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As featured in the Australian, in a school in the US, students are tested each week in maths and reading, and, depending on their grade level, in science and social studies too. In addition they also have an "interim assessment" every six weeks, with tests on the all the material covered in the previous weeks and in the earlier part of the term. By the end of the school year, the tests are long and cover a vast range of material. The tests arm the teachers with information about what the students are learning or struggling with, and allow them to plan intervention when students fall behind, and share techniques that work. They call it data-driven teaching.

My first thought: Poor students! And poor teachers. While pitched as a positive development ("Data-driven decision making" for schools), it can also be interpreted as not trusting teachers' professional judgement anymore: Why are teachers' observations on students' performance in class disregarded as "data"? And shouldn't we be concerned about the time spend on testing rather than learning? If we follow the general argument of "only test data are valid data" for schools, then why not test everyday? Indeed, after every hour?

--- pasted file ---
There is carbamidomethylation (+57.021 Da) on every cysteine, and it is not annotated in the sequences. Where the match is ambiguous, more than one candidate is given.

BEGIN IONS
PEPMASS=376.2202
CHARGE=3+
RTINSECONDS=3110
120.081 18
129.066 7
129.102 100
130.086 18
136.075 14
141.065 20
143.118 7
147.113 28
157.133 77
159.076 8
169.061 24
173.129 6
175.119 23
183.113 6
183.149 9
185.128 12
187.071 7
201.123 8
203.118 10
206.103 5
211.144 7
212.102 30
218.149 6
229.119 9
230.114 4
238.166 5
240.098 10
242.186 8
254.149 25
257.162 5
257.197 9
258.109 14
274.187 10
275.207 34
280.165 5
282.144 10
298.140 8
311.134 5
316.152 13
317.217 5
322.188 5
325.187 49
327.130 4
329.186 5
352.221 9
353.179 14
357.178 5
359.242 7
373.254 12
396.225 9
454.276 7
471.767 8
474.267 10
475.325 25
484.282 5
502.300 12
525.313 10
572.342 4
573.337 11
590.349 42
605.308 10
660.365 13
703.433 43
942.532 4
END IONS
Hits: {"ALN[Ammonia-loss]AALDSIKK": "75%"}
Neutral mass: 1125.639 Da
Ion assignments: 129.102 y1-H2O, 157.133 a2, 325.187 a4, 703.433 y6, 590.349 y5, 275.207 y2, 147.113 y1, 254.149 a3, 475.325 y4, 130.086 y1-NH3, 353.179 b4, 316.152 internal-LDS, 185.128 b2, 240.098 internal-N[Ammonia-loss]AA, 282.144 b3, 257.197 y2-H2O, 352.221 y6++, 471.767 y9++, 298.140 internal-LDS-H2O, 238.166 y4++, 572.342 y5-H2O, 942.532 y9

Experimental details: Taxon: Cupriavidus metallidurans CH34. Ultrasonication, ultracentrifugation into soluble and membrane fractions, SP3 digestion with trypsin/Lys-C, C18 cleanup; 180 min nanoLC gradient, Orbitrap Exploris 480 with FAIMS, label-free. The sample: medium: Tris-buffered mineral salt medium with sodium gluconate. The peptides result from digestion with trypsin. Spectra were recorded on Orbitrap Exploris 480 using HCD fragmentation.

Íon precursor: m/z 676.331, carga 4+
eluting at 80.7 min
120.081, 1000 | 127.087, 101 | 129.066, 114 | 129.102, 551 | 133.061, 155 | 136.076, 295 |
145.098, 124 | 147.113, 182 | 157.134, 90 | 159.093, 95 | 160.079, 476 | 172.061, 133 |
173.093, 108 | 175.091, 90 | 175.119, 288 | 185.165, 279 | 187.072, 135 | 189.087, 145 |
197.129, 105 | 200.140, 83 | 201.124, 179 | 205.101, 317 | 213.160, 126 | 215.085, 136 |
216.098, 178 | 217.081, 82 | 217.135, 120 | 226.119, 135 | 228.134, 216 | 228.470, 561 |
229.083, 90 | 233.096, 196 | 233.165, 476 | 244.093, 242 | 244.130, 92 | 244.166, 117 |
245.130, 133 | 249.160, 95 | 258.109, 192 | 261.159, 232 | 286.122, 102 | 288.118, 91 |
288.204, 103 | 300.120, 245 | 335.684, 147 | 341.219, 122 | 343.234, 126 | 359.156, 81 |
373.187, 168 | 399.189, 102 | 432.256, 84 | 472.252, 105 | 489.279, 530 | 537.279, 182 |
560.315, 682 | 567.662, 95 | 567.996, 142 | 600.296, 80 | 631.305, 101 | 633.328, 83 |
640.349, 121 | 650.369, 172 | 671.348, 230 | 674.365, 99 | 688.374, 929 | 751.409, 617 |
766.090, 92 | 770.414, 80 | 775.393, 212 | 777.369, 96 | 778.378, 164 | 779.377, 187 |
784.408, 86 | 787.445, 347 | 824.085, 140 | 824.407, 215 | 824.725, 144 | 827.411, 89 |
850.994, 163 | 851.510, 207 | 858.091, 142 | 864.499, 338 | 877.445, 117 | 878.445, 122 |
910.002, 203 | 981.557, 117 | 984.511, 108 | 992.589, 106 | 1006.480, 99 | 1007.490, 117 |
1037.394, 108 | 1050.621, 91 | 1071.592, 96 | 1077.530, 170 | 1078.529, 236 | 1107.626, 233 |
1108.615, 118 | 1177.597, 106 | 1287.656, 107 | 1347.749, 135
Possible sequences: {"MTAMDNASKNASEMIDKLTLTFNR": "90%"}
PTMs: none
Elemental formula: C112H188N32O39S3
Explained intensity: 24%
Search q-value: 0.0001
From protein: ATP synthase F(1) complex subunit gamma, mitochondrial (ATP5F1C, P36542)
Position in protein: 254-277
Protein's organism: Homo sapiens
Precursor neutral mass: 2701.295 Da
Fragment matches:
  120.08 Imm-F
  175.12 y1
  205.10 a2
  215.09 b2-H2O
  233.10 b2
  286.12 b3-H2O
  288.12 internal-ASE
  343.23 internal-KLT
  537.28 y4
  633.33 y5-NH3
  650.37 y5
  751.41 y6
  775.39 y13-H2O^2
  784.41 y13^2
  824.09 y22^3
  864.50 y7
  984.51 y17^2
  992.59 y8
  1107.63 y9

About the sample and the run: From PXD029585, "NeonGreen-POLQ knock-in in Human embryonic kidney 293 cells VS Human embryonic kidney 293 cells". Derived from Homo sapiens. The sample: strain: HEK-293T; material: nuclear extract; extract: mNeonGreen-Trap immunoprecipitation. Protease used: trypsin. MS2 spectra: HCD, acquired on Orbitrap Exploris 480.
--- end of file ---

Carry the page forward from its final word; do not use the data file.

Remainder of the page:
There is more than enough research, one would think, that demonstrates the potentially disastrous effects of testing on motivation and epistemological cognition. And as we know, whenever there is formal testing, there will be potentially high-stakes decisions. The combination of the two has demonstrable negative effects on the individual, school, and system level. (See http://www.youtube.com/watch?v=ksqkY_jgDhk for a summary of the arguments.)

We don't need more of this kind of testing in classrooms. What we need more of in schools is authentic assessment, assessment that serves a pedagogical function, and assessment that is unobtrusive (does not take away time from more meaningful things.) That's what I try to contribute in my own work, see http://www.next-tell.eu.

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Research by the University's Centre for Research on Learning and Innovation (CRLI).